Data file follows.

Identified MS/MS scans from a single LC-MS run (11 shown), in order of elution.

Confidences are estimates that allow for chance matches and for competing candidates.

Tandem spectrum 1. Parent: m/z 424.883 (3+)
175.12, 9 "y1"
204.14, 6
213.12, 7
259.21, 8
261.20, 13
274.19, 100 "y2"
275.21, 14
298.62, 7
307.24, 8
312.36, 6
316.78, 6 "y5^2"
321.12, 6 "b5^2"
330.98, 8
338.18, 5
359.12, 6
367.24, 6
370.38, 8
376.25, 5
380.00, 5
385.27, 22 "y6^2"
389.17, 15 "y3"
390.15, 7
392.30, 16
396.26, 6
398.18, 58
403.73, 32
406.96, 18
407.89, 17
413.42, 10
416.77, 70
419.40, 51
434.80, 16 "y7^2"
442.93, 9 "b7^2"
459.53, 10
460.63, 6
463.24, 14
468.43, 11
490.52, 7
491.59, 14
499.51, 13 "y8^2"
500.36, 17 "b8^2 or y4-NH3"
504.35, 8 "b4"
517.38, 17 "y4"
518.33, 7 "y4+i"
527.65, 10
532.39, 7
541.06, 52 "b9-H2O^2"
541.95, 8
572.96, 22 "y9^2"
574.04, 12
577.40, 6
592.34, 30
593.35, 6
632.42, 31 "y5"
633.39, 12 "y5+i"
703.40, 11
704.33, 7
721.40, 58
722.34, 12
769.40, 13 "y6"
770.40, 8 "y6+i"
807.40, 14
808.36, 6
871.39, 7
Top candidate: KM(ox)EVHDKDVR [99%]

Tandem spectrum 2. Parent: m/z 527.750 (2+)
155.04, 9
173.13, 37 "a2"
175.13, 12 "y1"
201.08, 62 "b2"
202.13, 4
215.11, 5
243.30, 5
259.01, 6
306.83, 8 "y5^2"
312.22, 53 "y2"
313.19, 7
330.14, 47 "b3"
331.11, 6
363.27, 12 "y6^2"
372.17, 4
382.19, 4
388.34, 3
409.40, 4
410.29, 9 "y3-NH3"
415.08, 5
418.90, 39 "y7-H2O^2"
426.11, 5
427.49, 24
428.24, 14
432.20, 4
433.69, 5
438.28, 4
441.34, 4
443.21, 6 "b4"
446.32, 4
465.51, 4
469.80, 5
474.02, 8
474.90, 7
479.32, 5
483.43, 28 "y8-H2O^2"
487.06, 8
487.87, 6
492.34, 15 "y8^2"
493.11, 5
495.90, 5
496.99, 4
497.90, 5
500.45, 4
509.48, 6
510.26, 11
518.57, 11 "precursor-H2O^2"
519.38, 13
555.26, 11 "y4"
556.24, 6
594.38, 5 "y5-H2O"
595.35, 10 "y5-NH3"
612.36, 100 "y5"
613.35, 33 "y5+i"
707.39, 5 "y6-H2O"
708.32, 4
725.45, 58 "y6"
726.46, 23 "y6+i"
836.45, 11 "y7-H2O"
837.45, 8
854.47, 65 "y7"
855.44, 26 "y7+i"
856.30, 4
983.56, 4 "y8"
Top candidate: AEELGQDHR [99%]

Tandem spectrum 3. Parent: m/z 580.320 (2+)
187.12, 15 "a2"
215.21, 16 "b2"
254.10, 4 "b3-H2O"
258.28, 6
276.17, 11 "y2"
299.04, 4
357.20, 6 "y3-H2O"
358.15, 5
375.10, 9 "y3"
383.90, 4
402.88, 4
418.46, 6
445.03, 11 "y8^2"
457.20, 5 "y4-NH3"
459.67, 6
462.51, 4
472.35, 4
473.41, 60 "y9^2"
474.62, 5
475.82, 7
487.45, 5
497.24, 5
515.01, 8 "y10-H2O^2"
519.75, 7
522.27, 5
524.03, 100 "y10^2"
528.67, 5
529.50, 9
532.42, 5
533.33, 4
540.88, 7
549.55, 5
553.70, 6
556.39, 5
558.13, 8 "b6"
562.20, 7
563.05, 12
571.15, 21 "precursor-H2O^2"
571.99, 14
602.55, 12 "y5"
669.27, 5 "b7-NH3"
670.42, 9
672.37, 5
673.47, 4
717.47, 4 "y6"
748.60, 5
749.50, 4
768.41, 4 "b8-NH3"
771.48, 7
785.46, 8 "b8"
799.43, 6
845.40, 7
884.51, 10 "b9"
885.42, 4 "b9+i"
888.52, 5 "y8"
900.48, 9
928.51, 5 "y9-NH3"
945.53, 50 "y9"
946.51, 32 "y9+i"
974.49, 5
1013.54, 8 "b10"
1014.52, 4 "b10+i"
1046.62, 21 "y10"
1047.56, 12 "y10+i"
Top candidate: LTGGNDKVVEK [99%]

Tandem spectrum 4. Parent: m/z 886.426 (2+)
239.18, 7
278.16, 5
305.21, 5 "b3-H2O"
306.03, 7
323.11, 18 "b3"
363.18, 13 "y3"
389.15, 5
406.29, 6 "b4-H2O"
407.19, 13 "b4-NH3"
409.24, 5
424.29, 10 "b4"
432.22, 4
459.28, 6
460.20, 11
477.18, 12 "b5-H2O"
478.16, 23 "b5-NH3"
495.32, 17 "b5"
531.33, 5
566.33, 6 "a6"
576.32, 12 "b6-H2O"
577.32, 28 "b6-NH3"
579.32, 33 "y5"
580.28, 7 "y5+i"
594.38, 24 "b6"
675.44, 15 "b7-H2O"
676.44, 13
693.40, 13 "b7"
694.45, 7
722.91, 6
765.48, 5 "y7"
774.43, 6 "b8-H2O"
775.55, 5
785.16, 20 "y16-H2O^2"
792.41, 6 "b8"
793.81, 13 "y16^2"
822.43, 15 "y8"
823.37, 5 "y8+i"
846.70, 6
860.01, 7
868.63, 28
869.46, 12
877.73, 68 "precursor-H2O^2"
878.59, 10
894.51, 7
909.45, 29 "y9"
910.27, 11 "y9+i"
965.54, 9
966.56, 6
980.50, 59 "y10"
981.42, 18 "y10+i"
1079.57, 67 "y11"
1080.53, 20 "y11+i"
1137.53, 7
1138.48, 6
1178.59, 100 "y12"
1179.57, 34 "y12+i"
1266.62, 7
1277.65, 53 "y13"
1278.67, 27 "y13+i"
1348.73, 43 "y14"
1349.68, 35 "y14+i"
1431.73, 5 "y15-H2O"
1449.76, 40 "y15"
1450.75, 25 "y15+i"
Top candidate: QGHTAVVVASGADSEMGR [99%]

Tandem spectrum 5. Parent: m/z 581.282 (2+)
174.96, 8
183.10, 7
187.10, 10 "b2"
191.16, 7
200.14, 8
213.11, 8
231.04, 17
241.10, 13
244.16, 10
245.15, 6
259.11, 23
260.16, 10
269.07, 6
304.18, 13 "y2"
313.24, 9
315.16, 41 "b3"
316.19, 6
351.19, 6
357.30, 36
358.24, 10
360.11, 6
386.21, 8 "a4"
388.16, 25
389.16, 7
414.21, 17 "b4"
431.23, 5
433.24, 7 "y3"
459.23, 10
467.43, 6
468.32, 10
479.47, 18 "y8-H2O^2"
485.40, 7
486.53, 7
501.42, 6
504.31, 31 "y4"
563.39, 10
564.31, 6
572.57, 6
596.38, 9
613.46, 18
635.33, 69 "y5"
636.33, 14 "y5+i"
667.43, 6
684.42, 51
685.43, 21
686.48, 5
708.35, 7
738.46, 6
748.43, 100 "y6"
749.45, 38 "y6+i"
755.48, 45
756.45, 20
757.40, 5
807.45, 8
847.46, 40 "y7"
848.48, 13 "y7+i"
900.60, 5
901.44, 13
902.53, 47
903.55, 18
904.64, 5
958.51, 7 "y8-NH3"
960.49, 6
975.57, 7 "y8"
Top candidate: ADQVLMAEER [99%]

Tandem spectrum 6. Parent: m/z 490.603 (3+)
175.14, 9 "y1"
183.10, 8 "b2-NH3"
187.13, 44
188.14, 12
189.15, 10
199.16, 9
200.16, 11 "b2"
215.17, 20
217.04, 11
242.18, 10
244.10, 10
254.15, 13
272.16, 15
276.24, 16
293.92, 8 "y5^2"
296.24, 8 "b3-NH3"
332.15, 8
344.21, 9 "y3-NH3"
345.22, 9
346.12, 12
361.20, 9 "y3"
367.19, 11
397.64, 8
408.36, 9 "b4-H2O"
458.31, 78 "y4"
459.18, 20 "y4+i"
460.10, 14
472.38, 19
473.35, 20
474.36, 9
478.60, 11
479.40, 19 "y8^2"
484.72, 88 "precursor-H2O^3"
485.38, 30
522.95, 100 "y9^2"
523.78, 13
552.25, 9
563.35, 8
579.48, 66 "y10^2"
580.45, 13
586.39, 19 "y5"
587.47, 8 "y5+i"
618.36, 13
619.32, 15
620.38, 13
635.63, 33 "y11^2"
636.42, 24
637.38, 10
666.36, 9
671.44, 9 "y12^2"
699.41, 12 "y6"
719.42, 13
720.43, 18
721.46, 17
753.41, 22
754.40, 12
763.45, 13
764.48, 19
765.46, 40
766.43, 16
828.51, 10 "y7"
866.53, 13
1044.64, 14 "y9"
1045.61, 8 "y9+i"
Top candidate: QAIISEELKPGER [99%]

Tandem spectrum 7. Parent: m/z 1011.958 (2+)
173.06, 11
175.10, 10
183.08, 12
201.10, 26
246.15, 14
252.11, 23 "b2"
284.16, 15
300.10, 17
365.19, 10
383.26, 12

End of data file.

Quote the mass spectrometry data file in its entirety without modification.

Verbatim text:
Identified MS/MS scans from a single LC-MS run (11 shown), in order of elution.

Confidences are estimates that allow for chance matches and for competing candidates.

Tandem spectrum 1. Parent: m/z 424.883 (3+)
175.12, 9 "y1"
204.14, 6
213.12, 7
259.21, 8
261.20, 13
274.19, 100 "y2"
275.21, 14
298.62, 7
307.24, 8
312.36, 6
316.78, 6 "y5^2"
321.12, 6 "b5^2"
330.98, 8
338.18, 5
359.12, 6
367.24, 6
370.38, 8
376.25, 5
380.00, 5
385.27, 22 "y6^2"
389.17, 15 "y3"
390.15, 7
392.30, 16
396.26, 6
398.18, 58
403.73, 32
406.96, 18
407.89, 17
413.42, 10
416.77, 70
419.40, 51
434.80, 16 "y7^2"
442.93, 9 "b7^2"
459.53, 10
460.63, 6
463.24, 14
468.43, 11
490.52, 7
491.59, 14
499.51, 13 "y8^2"
500.36, 17 "b8^2 or y4-NH3"
504.35, 8 "b4"
517.38, 17 "y4"
518.33, 7 "y4+i"
527.65, 10
532.39, 7
541.06, 52 "b9-H2O^2"
541.95, 8
572.96, 22 "y9^2"
574.04, 12
577.40, 6
592.34, 30
593.35, 6
632.42, 31 "y5"
633.39, 12 "y5+i"
703.40, 11
704.33, 7
721.40, 58
722.34, 12
769.40, 13 "y6"
770.40, 8 "y6+i"
807.40, 14
808.36, 6
871.39, 7
Top candidate: KM(ox)EVHDKDVR [99%]

Tandem spectrum 2. Parent: m/z 527.750 (2+)
155.04, 9
173.13, 37 "a2"
175.13, 12 "y1"
201.08, 62 "b2"
202.13, 4
215.11, 5
243.30, 5
259.01, 6
306.83, 8 "y5^2"
312.22, 53 "y2"
313.19, 7
330.14, 47 "b3"
331.11, 6
363.27, 12 "y6^2"
372.17, 4
382.19, 4
388.34, 3
409.40, 4
410.29, 9 "y3-NH3"
415.08, 5
418.90, 39 "y7-H2O^2"
426.11, 5
427.49, 24
428.24, 14
432.20, 4
433.69, 5
438.28, 4
441.34, 4
443.21, 6 "b4"
446.32, 4
465.51, 4
469.80, 5
474.02, 8
474.90, 7
479.32, 5
483.43, 28 "y8-H2O^2"
487.06, 8
487.87, 6
492.34, 15 "y8^2"
493.11, 5
495.90, 5
496.99, 4
497.90, 5
500.45, 4
509.48, 6
510.26, 11
518.57, 11 "precursor-H2O^2"
519.38, 13
555.26, 11 "y4"
556.24, 6
594.38, 5 "y5-H2O"
595.35, 10 "y5-NH3"
612.36, 100 "y5"
613.35, 33 "y5+i"
707.39, 5 "y6-H2O"
708.32, 4
725.45, 58 "y6"
726.46, 23 "y6+i"
836.45, 11 "y7-H2O"
837.45, 8
854.47, 65 "y7"
855.44, 26 "y7+i"
856.30, 4
983.56, 4 "y8"
Top candidate: AEELGQDHR [99%]

Tandem spectrum 3. Parent: m/z 580.320 (2+)
187.12, 15 "a2"
215.21, 16 "b2"
254.10, 4 "b3-H2O"
258.28, 6
276.17, 11 "y2"
299.04, 4
357.20, 6 "y3-H2O"
358.15, 5
375.10, 9 "y3"
383.90, 4
402.88, 4
418.46, 6
445.03, 11 "y8^2"
457.20, 5 "y4-NH3"
459.67, 6
462.51, 4
472.35, 4
473.41, 60 "y9^2"
474.62, 5
475.82, 7
487.45, 5
497.24, 5
515.01, 8 "y10-H2O^2"
519.75, 7
522.27, 5
524.03, 100 "y10^2"
528.67, 5
529.50, 9
532.42, 5
533.33, 4
540.88, 7
549.55, 5
553.70, 6
556.39, 5
558.13, 8 "b6"
562.20, 7
563.05, 12
571.15, 21 "precursor-H2O^2"
571.99, 14
602.55, 12 "y5"
669.27, 5 "b7-NH3"
670.42, 9
672.37, 5
673.47, 4
717.47, 4 "y6"
748.60, 5
749.50, 4
768.41, 4 "b8-NH3"
771.48, 7
785.46, 8 "b8"
799.43, 6
845.40, 7
884.51, 10 "b9"
885.42, 4 "b9+i"
888.52, 5 "y8"
900.48, 9
928.51, 5 "y9-NH3"
945.53, 50 "y9"
946.51, 32 "y9+i"
974.49, 5
1013.54, 8 "b10"
1014.52, 4 "b10+i"
1046.62, 21 "y10"
1047.56, 12 "y10+i"
Top candidate: LTGGNDKVVEK [99%]

Tandem spectrum 4. Parent: m/z 886.426 (2+)
239.18, 7
278.16, 5
305.21, 5 "b3-H2O"
306.03, 7
323.11, 18 "b3"
363.18, 13 "y3"
389.15, 5
406.29, 6 "b4-H2O"
407.19, 13 "b4-NH3"
409.24, 5
424.29, 10 "b4"
432.22, 4
459.28, 6
460.20, 11
477.18, 12 "b5-H2O"
478.16, 23 "b5-NH3"
495.32, 17 "b5"
531.33, 5
566.33, 6 "a6"
576.32, 12 "b6-H2O"
577.32, 28 "b6-NH3"
579.32, 33 "y5"
580.28, 7 "y5+i"
594.38, 24 "b6"
675.44, 15 "b7-H2O"
676.44, 13
693.40, 13 "b7"
694.45, 7
722.91, 6
765.48, 5 "y7"
774.43, 6 "b8-H2O"
775.55, 5
785.16, 20 "y16-H2O^2"
792.41, 6 "b8"
793.81, 13 "y16^2"
822.43, 15 "y8"
823.37, 5 "y8+i"
846.70, 6
860.01, 7
868.63, 28
869.46, 12
877.73, 68 "precursor-H2O^2"
878.59, 10
894.51, 7
909.45, 29 "y9"
910.27, 11 "y9+i"
965.54, 9
966.56, 6
980.50, 59 "y10"
981.42, 18 "y10+i"
1079.57, 67 "y11"
1080.53, 20 "y11+i"
1137.53, 7
1138.48, 6
1178.59, 100 "y12"
1179.57, 34 "y12+i"
1266.62, 7
1277.65, 53 "y13"
1278.67, 27 "y13+i"
1348.73, 43 "y14"
1349.68, 35 "y14+i"
1431.73, 5 "y15-H2O"
1449.76, 40 "y15"
1450.75, 25 "y15+i"
Top candidate: QGHTAVVVASGADSEMGR [99%]

Tandem spectrum 5. Parent: m/z 581.282 (2+)
174.96, 8
183.10, 7
187.10, 10 "b2"
191.16, 7
200.14, 8
213.11, 8
231.04, 17
241.10, 13
244.16, 10
245.15, 6
259.11, 23
260.16, 10
269.07, 6
304.18, 13 "y2"
313.24, 9
315.16, 41 "b3"
316.19, 6
351.19, 6
357.30, 36
358.24, 10
360.11, 6
386.21, 8 "a4"
388.16, 25
389.16, 7
414.21, 17 "b4"
431.23, 5
433.24, 7 "y3"
459.23, 10
467.43, 6
468.32, 10
479.47, 18 "y8-H2O^2"
485.40, 7
486.53, 7
501.42, 6
504.31, 31 "y4"
563.39, 10
564.31, 6
572.57, 6
596.38, 9
613.46, 18
635.33, 69 "y5"
636.33, 14 "y5+i"
667.43, 6
684.42, 51
685.43, 21
686.48, 5
708.35, 7
738.46, 6
748.43, 100 "y6"
749.45, 38 "y6+i"
755.48, 45
756.45, 20
757.40, 5
807.45, 8
847.46, 40 "y7"
848.48, 13 "y7+i"
900.60, 5
901.44, 13
902.53, 47
903.55, 18
904.64, 5
958.51, 7 "y8-NH3"
960.49, 6
975.57, 7 "y8"
Top candidate: ADQVLMAEER [99%]

Tandem spectrum 6. Parent: m/z 490.603 (3+)
175.14, 9 "y1"
183.10, 8 "b2-NH3"
187.13, 44
188.14, 12
189.15, 10
199.16, 9
200.16, 11 "b2"
215.17, 20
217.04, 11
242.18, 10
244.10, 10
254.15, 13
272.16, 15
276.24, 16
293.92, 8 "y5^2"
296.24, 8 "b3-NH3"
332.15, 8
344.21, 9 "y3-NH3"
345.22, 9
346.12, 12
361.20, 9 "y3"
367.19, 11
397.64, 8
408.36, 9 "b4-H2O"
458.31, 78 "y4"
459.18, 20 "y4+i"
460.10, 14
472.38, 19
473.35, 20
474.36, 9
478.60, 11
479.40, 19 "y8^2"
484.72, 88 "precursor-H2O^3"
485.38, 30
522.95, 100 "y9^2"
523.78, 13
552.25, 9
563.35, 8
579.48, 66 "y10^2"
580.45, 13
586.39, 19 "y5"
587.47, 8 "y5+i"
618.36, 13
619.32, 15
620.38, 13
635.63, 33 "y11^2"
636.42, 24
637.38, 10
666.36, 9
671.44, 9 "y12^2"
699.41, 12 "y6"
719.42, 13
720.43, 18
721.46, 17
753.41, 22
754.40, 12
763.45, 13
764.48, 19
765.46, 40
766.43, 16
828.51, 10 "y7"
866.53, 13
1044.64, 14 "y9"
1045.61, 8 "y9+i"
Top candidate: QAIISEELKPGER [99%]

Tandem spectrum 7. Parent: m/z 1011.958 (2+)
173.06, 11
175.10, 10
183.08, 12
201.10, 26
246.15, 14
252.11, 23 "b2"
284.16, 15
300.10, 17
365.19, 10
383.26, 12